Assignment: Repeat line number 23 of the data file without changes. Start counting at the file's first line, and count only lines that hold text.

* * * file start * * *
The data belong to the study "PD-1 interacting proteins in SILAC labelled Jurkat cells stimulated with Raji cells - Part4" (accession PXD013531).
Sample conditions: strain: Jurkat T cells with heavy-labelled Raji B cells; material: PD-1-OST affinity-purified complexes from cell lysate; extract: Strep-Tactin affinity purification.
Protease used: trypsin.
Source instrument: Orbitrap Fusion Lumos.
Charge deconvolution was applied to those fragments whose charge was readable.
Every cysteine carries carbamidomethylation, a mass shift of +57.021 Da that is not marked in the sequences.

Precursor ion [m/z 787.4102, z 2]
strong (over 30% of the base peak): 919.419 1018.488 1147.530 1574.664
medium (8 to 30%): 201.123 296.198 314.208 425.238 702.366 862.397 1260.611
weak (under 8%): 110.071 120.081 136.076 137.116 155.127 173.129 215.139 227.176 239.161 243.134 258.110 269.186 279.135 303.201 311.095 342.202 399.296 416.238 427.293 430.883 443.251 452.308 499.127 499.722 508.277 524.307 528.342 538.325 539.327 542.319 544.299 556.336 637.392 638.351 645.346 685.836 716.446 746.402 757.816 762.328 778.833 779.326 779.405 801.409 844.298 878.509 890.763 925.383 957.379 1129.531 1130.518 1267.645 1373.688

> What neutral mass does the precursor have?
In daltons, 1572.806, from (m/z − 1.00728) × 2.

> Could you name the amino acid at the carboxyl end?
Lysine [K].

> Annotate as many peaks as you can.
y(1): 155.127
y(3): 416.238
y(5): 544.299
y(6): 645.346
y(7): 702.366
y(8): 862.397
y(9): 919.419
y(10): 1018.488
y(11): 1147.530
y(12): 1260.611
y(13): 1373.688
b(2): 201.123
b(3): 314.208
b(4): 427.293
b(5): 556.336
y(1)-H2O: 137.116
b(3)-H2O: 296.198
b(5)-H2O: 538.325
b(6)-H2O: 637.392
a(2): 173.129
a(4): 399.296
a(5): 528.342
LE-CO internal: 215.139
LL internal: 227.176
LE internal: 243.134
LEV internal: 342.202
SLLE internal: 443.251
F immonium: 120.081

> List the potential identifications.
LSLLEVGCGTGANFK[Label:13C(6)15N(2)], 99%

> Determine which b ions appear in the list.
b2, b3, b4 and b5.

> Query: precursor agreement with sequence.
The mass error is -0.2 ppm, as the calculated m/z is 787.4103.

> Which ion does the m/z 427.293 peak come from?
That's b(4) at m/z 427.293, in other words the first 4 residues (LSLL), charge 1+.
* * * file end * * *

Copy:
y(10): 1018.488